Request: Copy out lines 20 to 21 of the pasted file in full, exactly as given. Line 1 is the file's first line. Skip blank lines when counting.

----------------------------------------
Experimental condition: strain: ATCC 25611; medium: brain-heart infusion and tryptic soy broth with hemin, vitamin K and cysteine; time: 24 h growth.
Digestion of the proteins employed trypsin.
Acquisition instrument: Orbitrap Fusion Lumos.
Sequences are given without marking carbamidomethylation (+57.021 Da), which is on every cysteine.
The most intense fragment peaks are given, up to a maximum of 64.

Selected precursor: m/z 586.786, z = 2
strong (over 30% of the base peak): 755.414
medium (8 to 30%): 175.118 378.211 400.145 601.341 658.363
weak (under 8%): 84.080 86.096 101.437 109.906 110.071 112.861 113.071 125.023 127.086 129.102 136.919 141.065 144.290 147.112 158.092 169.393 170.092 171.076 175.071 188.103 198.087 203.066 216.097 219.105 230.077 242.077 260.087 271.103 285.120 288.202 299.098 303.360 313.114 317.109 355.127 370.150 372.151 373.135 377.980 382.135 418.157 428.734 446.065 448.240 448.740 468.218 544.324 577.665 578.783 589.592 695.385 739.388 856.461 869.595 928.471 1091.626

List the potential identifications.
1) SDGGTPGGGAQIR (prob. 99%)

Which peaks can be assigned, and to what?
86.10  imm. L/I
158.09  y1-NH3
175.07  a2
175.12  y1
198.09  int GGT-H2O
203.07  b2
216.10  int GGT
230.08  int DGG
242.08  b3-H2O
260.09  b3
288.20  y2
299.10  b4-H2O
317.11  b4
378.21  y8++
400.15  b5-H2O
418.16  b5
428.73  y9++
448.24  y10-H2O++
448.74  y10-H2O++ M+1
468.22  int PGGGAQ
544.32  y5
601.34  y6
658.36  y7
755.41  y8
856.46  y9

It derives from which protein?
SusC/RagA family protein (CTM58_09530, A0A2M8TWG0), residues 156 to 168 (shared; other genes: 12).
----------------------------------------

230.08  int DGG
242.08  b3-H2O